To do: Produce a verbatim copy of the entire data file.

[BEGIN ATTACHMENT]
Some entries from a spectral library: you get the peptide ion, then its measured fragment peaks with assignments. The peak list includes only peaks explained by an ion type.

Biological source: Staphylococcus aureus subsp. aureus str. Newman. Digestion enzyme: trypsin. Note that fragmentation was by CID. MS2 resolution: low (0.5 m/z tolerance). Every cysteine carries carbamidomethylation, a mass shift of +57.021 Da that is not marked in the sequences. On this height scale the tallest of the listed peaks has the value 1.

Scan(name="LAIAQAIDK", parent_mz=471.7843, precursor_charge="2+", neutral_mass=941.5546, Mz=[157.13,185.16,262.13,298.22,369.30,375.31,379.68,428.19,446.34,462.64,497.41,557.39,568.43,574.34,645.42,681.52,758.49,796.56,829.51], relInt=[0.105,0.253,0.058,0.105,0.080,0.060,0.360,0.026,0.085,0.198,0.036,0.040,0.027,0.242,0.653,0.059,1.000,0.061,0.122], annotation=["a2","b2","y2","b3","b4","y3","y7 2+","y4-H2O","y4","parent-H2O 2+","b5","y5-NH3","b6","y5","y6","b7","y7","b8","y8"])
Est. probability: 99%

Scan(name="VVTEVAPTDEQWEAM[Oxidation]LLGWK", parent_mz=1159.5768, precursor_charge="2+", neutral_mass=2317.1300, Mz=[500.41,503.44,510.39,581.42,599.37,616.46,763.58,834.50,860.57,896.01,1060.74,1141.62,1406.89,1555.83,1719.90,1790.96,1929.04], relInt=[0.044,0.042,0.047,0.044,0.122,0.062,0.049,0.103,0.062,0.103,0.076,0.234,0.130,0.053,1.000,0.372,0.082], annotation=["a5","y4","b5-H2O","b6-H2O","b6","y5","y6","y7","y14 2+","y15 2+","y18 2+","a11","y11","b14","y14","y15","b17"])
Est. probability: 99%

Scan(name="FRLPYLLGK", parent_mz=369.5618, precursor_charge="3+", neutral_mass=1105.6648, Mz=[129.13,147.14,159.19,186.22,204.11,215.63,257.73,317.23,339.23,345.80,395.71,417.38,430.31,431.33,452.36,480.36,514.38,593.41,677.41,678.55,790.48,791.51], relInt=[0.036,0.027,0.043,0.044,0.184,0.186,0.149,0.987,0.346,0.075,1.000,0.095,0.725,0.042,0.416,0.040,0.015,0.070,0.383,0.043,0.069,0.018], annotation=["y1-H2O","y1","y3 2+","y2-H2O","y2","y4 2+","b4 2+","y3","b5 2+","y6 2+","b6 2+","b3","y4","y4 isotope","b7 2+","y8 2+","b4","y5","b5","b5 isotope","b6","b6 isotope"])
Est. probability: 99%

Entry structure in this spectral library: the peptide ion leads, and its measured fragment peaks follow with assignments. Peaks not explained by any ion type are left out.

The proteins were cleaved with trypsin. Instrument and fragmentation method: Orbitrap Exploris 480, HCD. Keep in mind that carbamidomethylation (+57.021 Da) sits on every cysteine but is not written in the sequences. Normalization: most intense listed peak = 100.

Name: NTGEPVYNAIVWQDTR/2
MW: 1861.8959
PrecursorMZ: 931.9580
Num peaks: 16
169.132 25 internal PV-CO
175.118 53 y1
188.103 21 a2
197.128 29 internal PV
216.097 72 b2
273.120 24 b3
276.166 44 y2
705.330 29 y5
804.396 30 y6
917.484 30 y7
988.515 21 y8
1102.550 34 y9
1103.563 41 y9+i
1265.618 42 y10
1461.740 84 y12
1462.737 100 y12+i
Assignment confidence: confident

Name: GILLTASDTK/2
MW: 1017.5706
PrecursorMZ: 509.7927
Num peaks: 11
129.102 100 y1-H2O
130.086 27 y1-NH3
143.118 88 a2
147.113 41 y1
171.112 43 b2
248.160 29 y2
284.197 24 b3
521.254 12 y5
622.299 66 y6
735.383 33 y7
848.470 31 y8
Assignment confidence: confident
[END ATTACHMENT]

Some entries from a spectral library: you get the peptide ion, then its measured fragment peaks with assignments. The peak list includes only peaks explained by an ion type.

Biological source: Staphylococcus aureus subsp. aureus str. Newman. Digestion enzyme: trypsin. Note that fragmentation was by CID. MS2 resolution: low (0.5 m/z tolerance). Every cysteine carries carbamidomethylation, a mass shift of +57.021 Da that is not marked in the sequences. On this height scale the tallest of the listed peaks has the value 1.

Scan(name="LAIAQAIDK", parent_mz=471.7843, precursor_charge="2+", neutral_mass=941.5546, Mz=[157.13,185.16,262.13,298.22,369.30,375.31,379.68,428.19,446.34,462.64,497.41,557.39,568.43,574.34,645.42,681.52,758.49,796.56,829.51], relInt=[0.105,0.253,0.058,0.105,0.080,0.060,0.360,0.026,0.085,0.198,0.036,0.040,0.027,0.242,0.653,0.059,1.000,0.061,0.122], annotation=["a2","b2","y2","b3","b4","y3","y7 2+","y4-H2O","y4","parent-H2O 2+","b5","y5-NH3","b6","y5","y6","b7","y7","b8","y8"])
Est. probability: 99%

Scan(name="VVTEVAPTDEQWEAM[Oxidation]LLGWK", parent_mz=1159.5768, precursor_charge="2+", neutral_mass=2317.1300, Mz=[500.41,503.44,510.39,581.42,599.37,616.46,763.58,834.50,860.57,896.01,1060.74,1141.62,1406.89,1555.83,1719.90,1790.96,1929.04], relInt=[0.044,0.042,0.047,0.044,0.122,0.062,0.049,0.103,0.062,0.103,0.076,0.234,0.130,0.053,1.000,0.372,0.082], annotation=["a5","y4","b5-H2O","b6-H2O","b6","y5","y6","y7","y14 2+","y15 2+","y18 2+","a11","y11","b14","y14","y15","b17"])
Est. probability: 99%

Scan(name="FRLPYLLGK", parent_mz=369.5618, precursor_charge="3+", neutral_mass=1105.6648, Mz=[129.13,147.14,159.19,186.22,204.11,215.63,257.73,317.23,339.23,345.80,395.71,417.38,430.31,431.33,452.36,480.36,514.38,593.41,677.41,678.55,790.48,791.51], relInt=[0.036,0.027,0.043,0.044,0.184,0.186,0.149,0.987,0.346,0.075,1.000,0.095,0.725,0.042,0.416,0.040,0.015,0.070,0.383,0.043,0.069,0.018], annotation=["y1-H2O","y1","y3 2+","y2-H2O","y2","y4 2+","b4 2+","y3","b5 2+","y6 2+","b6 2+","b3","y4","y4 isotope","b7 2+","y8 2+","b4","y5","b5","b5 isotope","b6","b6 isotope"])
Est. probability: 99%

Entry structure in this spectral library: the peptide ion leads, and its measured fragment peaks follow with assignments. Peaks not explained by any ion type are left out.

The proteins were cleaved with trypsin. Instrument and fragmentation method: Orbitrap Exploris 480, HCD. Keep in mind that carbamidomethylation (+57.021 Da) sits on every cysteine but is not written in the sequences. Normalization: most intense listed peak = 100.

Name: NTGEPVYNAIVWQDTR/2
MW: 1861.8959
PrecursorMZ: 931.9580
Num peaks: 16
169.132 25 internal PV-CO
175.118 53 y1
188.103 21 a2
197.128 29 internal PV
216.097 72 b2
273.120 24 b3
276.166 44 y2
705.330 29 y5
804.396 30 y6
917.484 30 y7
988.515 21 y8
1102.550 34 y9
1103.563 41 y9+i
1265.618 42 y10
1461.740 84 y12
1462.737 100 y12+i
Assignment confidence: confident

Name: GILLTASDTK/2
MW: 1017.5706
PrecursorMZ: 509.7927
Num peaks: 11
129.102 100 y1-H2O
130.086 27 y1-NH3
143.118 88 a2
147.113 41 y1
171.112 43 b2
248.160 29 y2
284.197 24 b3
521.254 12 y5
622.299 66 y6
735.383 33 y7
848.470 31 y8
Assignment confidence: confident